Africa’s economy to dip by 3.4% this year – AfDB President, Akinwumi Adesina

Africa’s economic growth this year will decline by 3.4% as a result of the challenges of the Covid-19 pandemic, the President of the AfDB has said.

The President of Africa Development Bank (AfDB), Dr Akinwunmi Adesina has said that Africa’s economic growth this year will decline by 3.4% as a result of the challenges of the Covid-19 pandemic.

Adesina said this while giving his remarks at the Fellowship Investiture of the Chartered Institute of Bankers of Nigeria (CIBN), held on Saturday, December 6, 2020, where he and others were inducted Honorary Fellows of the Institute.

In his opening remark, Dr. Adesina, thanked the organizers of the event and noted that these are tough times for bankers and there is need for audacious leadership, especially in the challenging time and season of the COVID-19 pandemic, that has crippled the global economy.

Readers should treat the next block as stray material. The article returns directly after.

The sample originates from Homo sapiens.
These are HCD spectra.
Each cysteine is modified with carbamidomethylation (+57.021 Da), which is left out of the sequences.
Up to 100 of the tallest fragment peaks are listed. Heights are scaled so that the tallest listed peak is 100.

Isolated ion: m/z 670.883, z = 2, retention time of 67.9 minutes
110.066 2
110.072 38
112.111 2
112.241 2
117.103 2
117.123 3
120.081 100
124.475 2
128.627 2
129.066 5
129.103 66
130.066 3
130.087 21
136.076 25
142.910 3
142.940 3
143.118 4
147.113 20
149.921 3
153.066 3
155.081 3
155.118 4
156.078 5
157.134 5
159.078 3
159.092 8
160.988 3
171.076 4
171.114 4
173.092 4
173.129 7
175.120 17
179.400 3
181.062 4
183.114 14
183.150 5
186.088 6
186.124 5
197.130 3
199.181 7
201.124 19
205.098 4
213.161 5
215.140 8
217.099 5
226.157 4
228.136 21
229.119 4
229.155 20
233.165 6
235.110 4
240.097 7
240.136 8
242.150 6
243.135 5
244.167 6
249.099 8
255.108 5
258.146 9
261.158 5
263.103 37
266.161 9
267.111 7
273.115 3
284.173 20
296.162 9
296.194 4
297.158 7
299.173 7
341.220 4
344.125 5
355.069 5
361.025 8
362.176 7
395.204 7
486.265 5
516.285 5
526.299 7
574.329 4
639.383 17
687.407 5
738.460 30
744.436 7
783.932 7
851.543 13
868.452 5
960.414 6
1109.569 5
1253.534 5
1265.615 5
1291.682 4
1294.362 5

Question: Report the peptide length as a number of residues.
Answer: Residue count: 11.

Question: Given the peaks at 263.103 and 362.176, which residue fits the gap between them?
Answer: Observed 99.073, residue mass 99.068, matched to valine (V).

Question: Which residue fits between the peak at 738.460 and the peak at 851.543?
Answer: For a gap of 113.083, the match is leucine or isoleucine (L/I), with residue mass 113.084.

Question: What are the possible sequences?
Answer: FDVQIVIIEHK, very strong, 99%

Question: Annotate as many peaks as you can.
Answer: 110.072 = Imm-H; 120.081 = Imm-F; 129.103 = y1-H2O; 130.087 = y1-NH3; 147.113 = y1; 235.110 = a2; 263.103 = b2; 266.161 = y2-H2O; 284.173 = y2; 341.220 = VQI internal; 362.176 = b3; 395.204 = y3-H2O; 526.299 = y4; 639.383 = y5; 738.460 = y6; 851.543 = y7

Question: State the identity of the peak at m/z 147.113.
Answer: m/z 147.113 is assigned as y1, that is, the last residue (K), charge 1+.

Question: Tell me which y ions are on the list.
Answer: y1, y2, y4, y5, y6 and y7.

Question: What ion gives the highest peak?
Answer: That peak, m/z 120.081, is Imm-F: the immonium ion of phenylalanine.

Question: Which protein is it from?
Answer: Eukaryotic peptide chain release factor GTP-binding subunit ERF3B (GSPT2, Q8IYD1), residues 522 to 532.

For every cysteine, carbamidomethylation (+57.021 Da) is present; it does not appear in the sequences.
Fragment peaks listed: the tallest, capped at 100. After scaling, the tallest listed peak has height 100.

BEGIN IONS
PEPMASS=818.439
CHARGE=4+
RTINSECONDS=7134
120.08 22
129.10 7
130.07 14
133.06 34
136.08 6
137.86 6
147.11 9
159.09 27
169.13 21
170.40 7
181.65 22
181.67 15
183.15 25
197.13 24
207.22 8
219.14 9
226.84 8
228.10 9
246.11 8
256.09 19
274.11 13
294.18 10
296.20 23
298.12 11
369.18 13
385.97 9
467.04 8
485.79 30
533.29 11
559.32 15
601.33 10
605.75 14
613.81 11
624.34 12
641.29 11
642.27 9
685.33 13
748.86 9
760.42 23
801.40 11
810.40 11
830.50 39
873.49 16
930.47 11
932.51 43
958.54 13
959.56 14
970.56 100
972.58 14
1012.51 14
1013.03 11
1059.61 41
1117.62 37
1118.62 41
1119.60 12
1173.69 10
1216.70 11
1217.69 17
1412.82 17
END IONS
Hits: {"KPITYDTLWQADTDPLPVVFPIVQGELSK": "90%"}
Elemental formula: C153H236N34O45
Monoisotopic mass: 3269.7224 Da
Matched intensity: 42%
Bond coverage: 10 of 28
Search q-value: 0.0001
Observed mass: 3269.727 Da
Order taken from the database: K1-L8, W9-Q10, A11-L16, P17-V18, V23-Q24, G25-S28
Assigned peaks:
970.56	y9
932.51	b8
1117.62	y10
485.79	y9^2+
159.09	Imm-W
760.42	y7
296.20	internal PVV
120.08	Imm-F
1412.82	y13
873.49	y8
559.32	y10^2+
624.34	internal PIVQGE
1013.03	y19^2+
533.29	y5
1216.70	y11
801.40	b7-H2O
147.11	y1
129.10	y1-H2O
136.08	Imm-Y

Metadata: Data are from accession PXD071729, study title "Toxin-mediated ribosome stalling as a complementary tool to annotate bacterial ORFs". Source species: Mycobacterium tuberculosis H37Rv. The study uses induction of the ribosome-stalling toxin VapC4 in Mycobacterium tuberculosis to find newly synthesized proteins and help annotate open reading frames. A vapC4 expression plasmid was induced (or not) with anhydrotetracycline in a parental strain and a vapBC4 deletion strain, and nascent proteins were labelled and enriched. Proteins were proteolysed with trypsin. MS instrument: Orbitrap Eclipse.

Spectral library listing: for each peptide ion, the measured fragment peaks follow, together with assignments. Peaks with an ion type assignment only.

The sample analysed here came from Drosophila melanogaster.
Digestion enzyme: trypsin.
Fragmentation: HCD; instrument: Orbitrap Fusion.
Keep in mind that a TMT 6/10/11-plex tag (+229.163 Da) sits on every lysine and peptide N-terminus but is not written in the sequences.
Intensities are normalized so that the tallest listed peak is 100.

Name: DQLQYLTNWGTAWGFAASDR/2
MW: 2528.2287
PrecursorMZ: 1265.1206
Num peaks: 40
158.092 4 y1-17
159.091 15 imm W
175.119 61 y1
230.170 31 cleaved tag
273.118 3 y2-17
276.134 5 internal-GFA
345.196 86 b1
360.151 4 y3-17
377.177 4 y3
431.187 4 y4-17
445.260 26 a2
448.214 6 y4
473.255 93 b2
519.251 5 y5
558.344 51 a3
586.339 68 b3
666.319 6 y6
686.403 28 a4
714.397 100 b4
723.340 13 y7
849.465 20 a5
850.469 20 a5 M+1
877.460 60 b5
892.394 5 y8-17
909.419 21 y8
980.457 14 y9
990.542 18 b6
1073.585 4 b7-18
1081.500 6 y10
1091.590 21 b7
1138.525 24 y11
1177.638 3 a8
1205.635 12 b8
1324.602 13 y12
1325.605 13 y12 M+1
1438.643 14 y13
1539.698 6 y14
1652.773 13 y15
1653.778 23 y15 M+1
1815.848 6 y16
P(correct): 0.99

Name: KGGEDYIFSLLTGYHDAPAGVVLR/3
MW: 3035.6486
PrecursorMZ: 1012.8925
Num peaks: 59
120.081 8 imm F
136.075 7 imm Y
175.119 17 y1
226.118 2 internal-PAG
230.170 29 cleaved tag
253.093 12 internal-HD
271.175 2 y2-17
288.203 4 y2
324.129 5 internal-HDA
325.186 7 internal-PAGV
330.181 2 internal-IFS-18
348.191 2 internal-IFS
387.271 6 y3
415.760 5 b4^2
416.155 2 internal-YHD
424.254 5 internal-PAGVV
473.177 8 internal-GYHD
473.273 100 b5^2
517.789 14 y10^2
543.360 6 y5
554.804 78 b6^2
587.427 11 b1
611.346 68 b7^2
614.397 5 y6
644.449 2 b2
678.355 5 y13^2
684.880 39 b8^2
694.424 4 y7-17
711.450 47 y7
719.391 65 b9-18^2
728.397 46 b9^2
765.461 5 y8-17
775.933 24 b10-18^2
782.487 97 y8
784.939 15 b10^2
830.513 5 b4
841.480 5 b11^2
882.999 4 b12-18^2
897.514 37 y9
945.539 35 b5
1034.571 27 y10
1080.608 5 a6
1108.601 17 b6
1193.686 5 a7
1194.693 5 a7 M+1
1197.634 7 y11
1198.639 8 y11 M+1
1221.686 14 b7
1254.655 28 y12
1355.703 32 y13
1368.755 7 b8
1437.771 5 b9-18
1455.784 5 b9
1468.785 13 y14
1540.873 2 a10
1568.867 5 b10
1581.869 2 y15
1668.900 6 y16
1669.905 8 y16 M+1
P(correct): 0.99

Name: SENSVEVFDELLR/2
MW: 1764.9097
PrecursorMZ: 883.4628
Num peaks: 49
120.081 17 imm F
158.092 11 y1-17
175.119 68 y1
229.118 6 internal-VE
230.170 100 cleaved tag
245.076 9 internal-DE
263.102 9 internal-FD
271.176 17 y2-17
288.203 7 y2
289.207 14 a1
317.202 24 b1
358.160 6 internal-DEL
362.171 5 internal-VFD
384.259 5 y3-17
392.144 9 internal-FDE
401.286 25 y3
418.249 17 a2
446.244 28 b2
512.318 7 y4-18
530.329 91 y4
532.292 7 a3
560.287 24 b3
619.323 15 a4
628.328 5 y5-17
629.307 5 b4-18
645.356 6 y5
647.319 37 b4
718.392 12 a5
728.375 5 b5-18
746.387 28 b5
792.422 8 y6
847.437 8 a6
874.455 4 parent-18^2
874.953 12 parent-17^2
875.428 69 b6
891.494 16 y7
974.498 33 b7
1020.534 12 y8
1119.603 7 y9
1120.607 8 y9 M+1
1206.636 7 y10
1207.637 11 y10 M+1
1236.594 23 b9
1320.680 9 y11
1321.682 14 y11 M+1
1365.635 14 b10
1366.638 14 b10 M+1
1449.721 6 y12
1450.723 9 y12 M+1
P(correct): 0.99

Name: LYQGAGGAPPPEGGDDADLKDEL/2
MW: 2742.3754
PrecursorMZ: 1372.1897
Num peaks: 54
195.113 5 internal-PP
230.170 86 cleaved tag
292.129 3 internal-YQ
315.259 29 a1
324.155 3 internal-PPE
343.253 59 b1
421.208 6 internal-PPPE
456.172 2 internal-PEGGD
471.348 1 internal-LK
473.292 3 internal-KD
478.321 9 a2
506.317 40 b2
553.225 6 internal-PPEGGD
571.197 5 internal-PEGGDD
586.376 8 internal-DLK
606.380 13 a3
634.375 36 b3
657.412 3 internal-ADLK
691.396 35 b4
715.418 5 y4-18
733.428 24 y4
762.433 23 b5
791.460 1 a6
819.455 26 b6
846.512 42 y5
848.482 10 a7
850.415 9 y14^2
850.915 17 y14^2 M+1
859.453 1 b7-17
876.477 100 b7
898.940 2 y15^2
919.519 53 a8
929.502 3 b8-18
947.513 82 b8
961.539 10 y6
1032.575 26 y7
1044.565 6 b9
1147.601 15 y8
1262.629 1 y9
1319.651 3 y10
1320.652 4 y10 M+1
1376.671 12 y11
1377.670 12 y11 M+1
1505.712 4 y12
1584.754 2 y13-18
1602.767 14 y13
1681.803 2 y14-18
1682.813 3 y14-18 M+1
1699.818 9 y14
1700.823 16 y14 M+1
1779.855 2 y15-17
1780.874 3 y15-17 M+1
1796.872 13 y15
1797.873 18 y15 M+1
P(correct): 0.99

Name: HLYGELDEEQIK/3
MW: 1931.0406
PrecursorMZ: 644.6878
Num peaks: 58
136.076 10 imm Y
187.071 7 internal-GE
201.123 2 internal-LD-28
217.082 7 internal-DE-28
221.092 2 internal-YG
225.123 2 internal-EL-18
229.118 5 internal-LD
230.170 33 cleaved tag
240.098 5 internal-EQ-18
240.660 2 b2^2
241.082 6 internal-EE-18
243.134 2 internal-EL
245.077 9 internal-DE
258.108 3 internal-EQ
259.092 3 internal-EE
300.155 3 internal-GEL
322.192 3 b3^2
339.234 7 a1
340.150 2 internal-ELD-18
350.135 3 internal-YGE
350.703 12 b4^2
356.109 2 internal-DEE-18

According to him, “The kind of leadership that is able to navigate complexities and restore hope and confidence, to grow back, safer, healthier and with greater resilience, common to the Honorary Fellows and awardees and the Chartered Institute of Bankers of Nigeria.

He further stated, “So many lives have been lost. Economies have been devastated. Africa’s economic growth this year will decline by 3.4%. Globally, economies have gone into recession, as global trade, financial flows, investments, tourism and global supply chains have been disrupted.

“Millions of jobs have been lost. Consumer demand and business investments have declined. With huge fiscal stimulus packages, interest rates are at all-time lows.”

He enjoined all to arise and collectively support Nigeria to recover and build back a stronger and resilient economy that would deliver greater prosperity and hope for all Nigerians.

  • The African Development Bank (AfDB) is ready and available to strongly support African countries, financial institutions, and the private sector to accelerate Africa’s economic growth.
  • AfDB recently launched a $10 billion crisis response facility to provide immediate liquidity for countries to meet urgent financing needs, as well as a $3 billion fight COVID-19 social bond on global capital markets – the largest US dollar-denominated social bond ever in world history, which is now listed on the London Stock Exchange, Luxembourg stock exchange and on Nasdaq.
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